Court extends injunction on Hong Kong airport protests

Hong Kong: A Hong Kong court on Friday indefinitely extended an injunction sought last week by the the city's Airport Authority to prevent anti-government protesters from stalling one of the worlds busiest transport hubs.

Justice Wilson Chan granted the extension at the High Court a little more than a week after a five-day mass sit-in, which started as a peaceful occupation but later descended into chaos, with protesters blocking passengers from leaving, scuffling with them, and even holding two mainlanders hostage, the South China Morning Post reported.

The order was renewed ahead of another protest planned at the airport on Saturday. Extending the order, Chan noted that while the disturbance had subsided the threats to the airport remained, including repeated calls on social media urging others to obstruct and interfere with passengers.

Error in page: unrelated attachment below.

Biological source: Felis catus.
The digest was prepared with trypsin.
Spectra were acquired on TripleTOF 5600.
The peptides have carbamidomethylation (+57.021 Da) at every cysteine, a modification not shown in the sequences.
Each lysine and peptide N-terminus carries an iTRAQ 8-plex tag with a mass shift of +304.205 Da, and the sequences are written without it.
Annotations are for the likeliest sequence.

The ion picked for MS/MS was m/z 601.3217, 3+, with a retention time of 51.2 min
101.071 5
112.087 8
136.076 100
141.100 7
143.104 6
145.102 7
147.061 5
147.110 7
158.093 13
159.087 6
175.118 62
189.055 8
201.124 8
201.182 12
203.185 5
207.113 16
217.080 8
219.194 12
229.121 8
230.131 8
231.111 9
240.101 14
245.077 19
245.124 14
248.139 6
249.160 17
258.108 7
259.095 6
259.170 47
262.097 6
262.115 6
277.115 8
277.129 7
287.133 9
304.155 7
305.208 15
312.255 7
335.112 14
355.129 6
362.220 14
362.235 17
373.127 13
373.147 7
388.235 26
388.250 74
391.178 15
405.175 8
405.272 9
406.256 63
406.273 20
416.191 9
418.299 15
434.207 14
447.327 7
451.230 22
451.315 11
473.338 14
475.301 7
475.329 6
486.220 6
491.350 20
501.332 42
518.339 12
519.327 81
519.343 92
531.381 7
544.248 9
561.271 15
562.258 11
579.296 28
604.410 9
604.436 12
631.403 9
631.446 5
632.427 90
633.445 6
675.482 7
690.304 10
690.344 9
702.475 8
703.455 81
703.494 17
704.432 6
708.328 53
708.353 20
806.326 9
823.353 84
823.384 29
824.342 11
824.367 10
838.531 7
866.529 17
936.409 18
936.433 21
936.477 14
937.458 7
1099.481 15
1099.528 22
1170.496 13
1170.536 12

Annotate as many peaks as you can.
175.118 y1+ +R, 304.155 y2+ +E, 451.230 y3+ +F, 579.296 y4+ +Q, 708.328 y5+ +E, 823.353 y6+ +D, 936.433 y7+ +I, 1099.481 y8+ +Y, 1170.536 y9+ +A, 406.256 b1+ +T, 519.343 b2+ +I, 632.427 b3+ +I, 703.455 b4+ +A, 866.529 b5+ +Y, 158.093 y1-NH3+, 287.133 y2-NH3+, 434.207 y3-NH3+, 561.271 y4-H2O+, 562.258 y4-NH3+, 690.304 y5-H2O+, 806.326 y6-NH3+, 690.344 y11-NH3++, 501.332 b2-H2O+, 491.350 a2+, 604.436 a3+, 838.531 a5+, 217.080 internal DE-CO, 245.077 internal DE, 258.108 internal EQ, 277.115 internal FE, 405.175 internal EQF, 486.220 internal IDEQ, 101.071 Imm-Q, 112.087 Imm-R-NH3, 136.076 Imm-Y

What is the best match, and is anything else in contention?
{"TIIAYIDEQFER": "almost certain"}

"The smooth running of the airport is of crucial significance to Hong Kong, in particular the security and safety of its citizens and travellers, its commercial interests, as well as its international reputation," he said.

The Hong Kong Airport Authority went to court on August 13 in a closed-door proceeding to seek the order after hundreds of flights were cancelled. Friday's hearing was open to the public, in contrast to the first hearing, which was so secretive security officers even denied it was happening, and forced reporters to leave the court building.

Protesters began to occupy the airport on August 9 to take their cause to travellers. But the protests descended into chaos on August 13, when some demonstrators attacked two people from China, including a journalist for the state-run Global Times newspaper, reports the South China Morning Post. A total of 979 flights were cancelled last week.